Sleep and temperature

Sleep and temperature

How to get a good night’s sleep in summer


During the hotter months, many people struggle to get a good night’s sleep. Temperature and humidity have a huge impact on our bodies, so it’s not surprising that many of us wake on summer mornings feeling sleep-deprived and grumpy.
 
In this blog we explain why outside temperature affects sleep and offer some tips on how to improve quality of sleep when it’s hot and humid.
 
Interested in knowing more about the in’s and out’s of a good night’s sleep? Subscribe to our blog and we’ll send you our latest blogs straight to your inbox.
 
Is it me, or is it hot in here?
Hot summer nights can make getting a good night’s sleep a challenge. This is partly due to the effect our core body temperature has on the production of melatonin, the hormone which helps regulate our sleep/wake cycle. If we’re too hot, we struggle to produce all the melatonin we need to drop our core body temperature to a level conducive to sleep.
 
So what can we do to remedy this and tip the balance back in our favour?
 
1. Reduce heat build-up in your bedroom
Ideally your bedroom temperature should be between 16C and 18C. If temperatures reach over 22C, you're going to have trouble sleeping. During the day use curtains or blinds to keep the sun out and keep windows closed if the temperature outside is higher than inside. After the sun goes down, and it’s warmer inside than out, open your bedroom windows.
 
This may sound counterintuitive, but if you have an electric fan, point it at the open window. This will draw heat out of your bedroom, and allow cooler air from outside to replace it. Other tips include using aircon, a fan, a dehumidifier or placing a bowl of ice in front of a fan as a DIY aircon.
 
2. Try eating dinner earlier
Eating late can raise your core temperature which, as we’ve seen, can make it harder to get to sleep. Also, if you eat late your body may still be digesting food after you climb into bed, causing discomfort and broken or delayed sleep.
 
3. Exercise during the day
Exercise raises our levels of cortisol, a stress hormone that helps us stay alert, so it's wise to leave at least three hours between exercising and going to bed.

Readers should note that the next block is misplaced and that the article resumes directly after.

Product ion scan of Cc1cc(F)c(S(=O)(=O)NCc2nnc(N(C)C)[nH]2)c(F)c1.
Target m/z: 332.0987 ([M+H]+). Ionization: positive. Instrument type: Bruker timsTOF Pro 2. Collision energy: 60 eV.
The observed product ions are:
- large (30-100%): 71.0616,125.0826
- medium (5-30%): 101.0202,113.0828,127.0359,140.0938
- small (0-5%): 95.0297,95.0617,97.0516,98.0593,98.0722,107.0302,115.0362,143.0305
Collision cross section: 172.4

4. Have a good sleep routine
A good sleep routine supports better sleep overall, meaning the occasional restless night will have less of an impact. Go to bed when you feel sleepy, at roughly the same time each day, and keep the bedroom off-limits to activities such as watching TV, working or exercising. Cutting down on stimulants like nicotine, chocolate, alcohol and caffeine, particularly before bed, will help too. Keep your bedroom lighting dim to stimulate melatonin production, and switch off the TV and personal devices 1-2 hours before bed.
 
5. Lightly layer for comfort
Choose pyjamas in natural fibres such as cotton and silk. If you use a doona, add a top sheet so you can throw it off, yet still be lightly covered. Or replace your doona with a cotton blanket on hot nights.
 
6. Take a warm shower
Apart from rinsing the day away, a warm (not hot) shower about an hour before bed can help you sleep. Let damp skin cool down before you get into bed – the effect makes your body think your core temperature is lower than it really is.
 
Interested in knowing more about the in’s and out’s of a good night’s sleep? Subscribe to our blog and we’ll send you our latest blogs straight to your inbox.
 
Was this article helpful? 1 0
Share:

Related Content

The Healing Power of Sleep

Sleep is vital to our wellbeing.

Winter Sleeping

Unfortunately just because the sun is allowed to rise later, doesn’t mean that we are allowed to.

What's causing your interrupted sleep?

Did you know most women have trouble sleeping? Discover some of the common causes of a restless night.